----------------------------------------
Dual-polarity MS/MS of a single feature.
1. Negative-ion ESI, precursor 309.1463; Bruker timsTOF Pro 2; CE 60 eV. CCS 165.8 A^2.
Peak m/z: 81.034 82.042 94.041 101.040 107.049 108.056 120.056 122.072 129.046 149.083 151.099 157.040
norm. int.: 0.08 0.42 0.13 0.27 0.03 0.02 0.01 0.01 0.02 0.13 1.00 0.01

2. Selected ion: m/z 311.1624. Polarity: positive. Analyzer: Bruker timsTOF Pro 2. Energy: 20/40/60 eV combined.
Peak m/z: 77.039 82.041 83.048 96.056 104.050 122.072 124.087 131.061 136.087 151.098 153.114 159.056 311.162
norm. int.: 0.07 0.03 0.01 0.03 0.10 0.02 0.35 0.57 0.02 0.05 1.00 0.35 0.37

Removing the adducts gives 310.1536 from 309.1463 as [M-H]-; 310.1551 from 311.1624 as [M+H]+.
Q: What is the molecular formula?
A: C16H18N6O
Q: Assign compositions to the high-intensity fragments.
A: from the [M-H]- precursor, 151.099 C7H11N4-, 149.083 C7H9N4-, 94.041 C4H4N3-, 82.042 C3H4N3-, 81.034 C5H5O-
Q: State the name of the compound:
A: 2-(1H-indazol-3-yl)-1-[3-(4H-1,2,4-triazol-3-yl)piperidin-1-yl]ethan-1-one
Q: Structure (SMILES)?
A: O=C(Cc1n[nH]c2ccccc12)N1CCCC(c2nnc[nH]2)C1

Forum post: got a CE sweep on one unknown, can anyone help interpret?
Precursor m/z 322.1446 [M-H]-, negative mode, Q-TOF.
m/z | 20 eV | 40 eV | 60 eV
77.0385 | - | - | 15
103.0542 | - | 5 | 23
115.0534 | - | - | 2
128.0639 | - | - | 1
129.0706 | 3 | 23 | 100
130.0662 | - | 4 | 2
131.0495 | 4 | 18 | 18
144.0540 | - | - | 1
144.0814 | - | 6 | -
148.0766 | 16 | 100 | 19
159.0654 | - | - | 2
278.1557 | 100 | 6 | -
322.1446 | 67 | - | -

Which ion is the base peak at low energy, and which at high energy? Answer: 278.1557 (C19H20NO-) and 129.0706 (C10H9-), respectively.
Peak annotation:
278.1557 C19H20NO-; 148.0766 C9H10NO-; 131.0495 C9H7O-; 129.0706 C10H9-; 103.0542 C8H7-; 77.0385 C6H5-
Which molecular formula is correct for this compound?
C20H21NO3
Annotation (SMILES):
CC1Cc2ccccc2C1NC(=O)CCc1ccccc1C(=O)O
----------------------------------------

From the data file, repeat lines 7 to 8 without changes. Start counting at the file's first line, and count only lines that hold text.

norm. int.: 0.07 0.03 0.01 0.03 0.10 0.02 0.35 0.57 0.02 0.05 1.00 0.35 0.37

Removing the adducts gives 310.1536 from 309.1463 as [M-H]-; 310.1551 from 311.1624 as [M+H]+.